Gates told a conference staged by The New York Times last month: "I've paid over $10 billion in taxes. I've paid more than anyone in taxes. If I had to pay $20 billion, it's fine. But when you said I should pay $100 billion, OK, then I'm starting to do a little math about what I have left over. Sorry, I'm just kidding. So you really want the incentive system to be there and you can go a long way without threatening that."

Gates and his wife founded the Bill & Melinda Gates Foundation in 2000 and have donated $50.1 billion to improve global health, including fighting AIDS, tuberculosis and malaria in poor countries, according to the foundation's website.

Buffett, CEO of Berkshire Hathaway, joined Gates in creating the Giving Pledge. Wealthy signatories promise to give away more than half their fortunes to philanthropy during their lifetimes or through their estates after death. Forbes calculated that Buffett has already donated $38.78 billion, or about one-third of his net worth.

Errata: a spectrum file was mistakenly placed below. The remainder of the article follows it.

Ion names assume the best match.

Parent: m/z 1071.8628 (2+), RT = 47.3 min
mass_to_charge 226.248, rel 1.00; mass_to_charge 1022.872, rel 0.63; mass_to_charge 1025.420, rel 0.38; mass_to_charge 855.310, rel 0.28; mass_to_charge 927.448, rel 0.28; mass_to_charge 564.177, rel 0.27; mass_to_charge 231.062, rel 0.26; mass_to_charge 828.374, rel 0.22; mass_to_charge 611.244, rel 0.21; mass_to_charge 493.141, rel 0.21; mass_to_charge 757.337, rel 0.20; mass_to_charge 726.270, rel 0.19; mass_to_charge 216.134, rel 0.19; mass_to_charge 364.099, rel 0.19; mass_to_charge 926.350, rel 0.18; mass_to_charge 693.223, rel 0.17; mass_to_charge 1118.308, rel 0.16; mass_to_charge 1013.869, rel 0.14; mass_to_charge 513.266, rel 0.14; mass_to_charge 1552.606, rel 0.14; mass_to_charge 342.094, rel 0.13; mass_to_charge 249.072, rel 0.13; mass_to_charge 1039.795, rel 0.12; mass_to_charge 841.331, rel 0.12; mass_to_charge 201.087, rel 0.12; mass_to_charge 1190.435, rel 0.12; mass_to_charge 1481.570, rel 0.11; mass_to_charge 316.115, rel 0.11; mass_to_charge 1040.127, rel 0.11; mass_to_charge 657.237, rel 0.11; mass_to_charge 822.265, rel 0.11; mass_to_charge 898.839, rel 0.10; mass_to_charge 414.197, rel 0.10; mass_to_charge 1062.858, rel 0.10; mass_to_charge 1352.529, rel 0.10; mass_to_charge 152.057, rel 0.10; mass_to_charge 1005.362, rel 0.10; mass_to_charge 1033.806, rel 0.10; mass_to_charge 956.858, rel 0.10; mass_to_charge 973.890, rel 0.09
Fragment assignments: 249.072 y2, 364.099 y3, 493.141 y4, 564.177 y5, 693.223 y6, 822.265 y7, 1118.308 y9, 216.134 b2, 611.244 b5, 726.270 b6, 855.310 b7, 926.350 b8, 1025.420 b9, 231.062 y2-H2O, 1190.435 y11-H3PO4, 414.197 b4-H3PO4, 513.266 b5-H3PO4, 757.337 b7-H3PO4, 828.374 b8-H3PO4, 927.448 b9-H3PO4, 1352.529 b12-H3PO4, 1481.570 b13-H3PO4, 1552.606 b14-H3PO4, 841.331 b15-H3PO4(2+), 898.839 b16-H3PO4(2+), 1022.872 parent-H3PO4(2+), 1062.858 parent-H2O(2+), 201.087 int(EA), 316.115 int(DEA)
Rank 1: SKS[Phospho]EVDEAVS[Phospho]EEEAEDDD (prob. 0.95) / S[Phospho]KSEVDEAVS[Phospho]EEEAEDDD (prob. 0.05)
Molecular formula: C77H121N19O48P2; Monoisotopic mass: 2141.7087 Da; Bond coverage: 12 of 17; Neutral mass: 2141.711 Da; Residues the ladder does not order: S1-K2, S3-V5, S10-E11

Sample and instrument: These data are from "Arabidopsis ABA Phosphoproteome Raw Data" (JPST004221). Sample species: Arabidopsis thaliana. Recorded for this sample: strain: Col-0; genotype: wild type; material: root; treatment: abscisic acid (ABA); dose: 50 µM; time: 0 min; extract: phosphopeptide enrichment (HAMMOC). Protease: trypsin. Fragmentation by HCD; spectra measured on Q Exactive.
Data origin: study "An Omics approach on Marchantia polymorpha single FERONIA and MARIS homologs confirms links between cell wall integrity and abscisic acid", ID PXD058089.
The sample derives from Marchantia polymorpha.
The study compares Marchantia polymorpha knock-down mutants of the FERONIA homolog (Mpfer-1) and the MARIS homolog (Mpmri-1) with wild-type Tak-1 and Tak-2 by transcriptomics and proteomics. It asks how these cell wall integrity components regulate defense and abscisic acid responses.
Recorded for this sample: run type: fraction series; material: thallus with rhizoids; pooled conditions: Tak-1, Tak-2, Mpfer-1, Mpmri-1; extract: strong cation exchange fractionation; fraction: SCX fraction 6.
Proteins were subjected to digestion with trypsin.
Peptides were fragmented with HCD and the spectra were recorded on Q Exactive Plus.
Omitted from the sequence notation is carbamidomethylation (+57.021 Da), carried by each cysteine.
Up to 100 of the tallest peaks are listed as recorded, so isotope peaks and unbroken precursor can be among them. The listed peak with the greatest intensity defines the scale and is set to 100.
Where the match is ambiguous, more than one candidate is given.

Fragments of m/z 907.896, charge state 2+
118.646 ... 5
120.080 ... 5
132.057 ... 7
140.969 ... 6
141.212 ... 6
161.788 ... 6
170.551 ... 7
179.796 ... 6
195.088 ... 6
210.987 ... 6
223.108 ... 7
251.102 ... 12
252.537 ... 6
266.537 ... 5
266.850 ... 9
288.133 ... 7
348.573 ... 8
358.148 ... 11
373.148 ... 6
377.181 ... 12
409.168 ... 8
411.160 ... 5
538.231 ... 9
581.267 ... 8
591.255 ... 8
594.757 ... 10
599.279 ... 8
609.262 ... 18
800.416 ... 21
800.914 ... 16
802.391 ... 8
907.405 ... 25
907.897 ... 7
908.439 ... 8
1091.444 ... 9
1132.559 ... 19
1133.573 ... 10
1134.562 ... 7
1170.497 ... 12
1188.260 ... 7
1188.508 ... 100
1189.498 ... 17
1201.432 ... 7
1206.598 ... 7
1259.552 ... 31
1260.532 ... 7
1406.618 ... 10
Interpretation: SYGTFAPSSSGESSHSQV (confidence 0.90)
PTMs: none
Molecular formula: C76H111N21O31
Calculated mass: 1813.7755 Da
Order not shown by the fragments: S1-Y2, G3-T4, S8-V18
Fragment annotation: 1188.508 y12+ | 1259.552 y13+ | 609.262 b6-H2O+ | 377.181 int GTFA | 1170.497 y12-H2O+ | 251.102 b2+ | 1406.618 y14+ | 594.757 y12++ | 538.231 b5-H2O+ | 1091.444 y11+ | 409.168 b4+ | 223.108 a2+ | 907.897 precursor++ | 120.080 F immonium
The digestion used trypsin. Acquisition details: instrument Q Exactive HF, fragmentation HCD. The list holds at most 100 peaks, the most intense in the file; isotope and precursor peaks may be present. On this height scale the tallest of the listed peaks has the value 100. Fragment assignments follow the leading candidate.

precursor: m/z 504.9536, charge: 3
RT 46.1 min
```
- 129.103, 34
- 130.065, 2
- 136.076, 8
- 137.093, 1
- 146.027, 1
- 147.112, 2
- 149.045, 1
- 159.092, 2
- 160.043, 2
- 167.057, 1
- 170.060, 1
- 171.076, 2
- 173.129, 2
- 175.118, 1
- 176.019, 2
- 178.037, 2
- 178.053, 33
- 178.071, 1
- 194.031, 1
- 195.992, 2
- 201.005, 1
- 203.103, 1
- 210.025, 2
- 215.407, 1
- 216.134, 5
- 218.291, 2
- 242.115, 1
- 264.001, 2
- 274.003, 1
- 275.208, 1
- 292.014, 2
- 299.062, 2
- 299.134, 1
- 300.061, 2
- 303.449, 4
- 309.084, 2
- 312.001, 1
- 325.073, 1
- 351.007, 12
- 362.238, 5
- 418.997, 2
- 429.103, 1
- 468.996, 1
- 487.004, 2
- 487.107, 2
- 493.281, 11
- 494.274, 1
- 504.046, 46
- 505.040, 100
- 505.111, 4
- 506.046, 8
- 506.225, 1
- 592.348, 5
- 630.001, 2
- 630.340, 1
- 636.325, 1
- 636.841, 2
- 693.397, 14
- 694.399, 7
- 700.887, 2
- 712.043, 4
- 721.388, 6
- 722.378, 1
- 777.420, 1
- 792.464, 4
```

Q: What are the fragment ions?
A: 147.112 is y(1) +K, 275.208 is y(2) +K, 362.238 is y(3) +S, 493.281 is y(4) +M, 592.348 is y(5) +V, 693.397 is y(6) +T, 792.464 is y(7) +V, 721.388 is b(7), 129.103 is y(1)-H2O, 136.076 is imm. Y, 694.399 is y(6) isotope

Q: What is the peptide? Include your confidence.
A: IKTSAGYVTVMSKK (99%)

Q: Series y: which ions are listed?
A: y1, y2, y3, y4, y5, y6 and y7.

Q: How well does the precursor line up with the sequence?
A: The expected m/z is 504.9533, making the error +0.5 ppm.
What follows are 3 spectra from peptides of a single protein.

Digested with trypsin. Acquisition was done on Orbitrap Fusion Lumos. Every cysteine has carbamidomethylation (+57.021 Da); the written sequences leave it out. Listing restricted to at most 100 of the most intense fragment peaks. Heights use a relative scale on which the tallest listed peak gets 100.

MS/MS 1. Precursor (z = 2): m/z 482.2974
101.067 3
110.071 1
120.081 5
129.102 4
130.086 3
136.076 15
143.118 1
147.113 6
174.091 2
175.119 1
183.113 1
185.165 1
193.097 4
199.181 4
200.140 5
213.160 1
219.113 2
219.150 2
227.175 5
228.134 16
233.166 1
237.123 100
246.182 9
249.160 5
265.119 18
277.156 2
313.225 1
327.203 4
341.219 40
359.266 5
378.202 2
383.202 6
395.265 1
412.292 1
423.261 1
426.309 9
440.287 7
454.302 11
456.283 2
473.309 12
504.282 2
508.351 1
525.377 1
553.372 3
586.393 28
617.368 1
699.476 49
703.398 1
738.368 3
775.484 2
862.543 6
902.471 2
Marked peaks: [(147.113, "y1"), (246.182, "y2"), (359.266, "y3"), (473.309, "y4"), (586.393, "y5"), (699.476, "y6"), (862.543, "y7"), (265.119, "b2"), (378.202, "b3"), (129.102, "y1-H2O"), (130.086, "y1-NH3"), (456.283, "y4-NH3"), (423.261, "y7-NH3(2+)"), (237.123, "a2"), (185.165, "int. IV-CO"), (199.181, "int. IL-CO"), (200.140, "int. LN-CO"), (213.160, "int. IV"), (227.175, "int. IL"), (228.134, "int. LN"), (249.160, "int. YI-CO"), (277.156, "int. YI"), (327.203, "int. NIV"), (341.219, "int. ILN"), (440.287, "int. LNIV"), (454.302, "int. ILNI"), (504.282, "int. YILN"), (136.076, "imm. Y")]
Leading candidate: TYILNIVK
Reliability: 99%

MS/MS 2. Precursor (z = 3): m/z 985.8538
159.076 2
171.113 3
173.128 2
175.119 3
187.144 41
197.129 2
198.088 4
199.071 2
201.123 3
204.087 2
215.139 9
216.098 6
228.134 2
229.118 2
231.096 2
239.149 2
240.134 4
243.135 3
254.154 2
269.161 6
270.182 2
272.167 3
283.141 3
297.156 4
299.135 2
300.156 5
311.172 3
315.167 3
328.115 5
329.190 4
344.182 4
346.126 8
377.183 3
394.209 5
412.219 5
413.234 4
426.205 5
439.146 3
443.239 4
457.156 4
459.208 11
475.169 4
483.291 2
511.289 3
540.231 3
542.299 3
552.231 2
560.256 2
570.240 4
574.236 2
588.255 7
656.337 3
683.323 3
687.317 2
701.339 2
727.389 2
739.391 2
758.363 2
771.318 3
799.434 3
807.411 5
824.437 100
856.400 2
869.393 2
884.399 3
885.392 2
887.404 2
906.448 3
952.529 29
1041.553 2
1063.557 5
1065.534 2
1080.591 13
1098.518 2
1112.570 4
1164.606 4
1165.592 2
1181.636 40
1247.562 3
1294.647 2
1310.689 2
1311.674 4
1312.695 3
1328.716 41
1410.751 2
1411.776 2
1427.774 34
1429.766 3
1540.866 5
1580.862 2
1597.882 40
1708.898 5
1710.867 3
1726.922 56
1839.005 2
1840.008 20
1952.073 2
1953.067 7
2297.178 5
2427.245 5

Zucman, the economist, estimated that had the proposed wealth tax been in effect since 1982, Gates would be worth about $13.9 billion and Buffett would retain $10.4 billion. As a result, the tax would end charitable giving at current levels.

The National Philanthropic Trust said US citizens donated $428 billion to charity last year.

Nicole Kaeding, vice-president for policy at the National Taxpayers Union, a conservative think tank, told MarketWatch that if donors' assets are heavily taxed, contributions will decline.

Last year, Bezos paid $250 million for The Washington Post-almost petty cash for a man with a net worth estimated at $137 billion. He has kept the US capital's newspaper alive.

Frank VanderSloot, founder of Melaleuca, a health supplements company, said that forced taking from the rich to give to the poor creates havoc. He told Forbes, "The whole idea of Robin Hood was Robin was a hero, right? But it's been tried. And it creates economic disaster."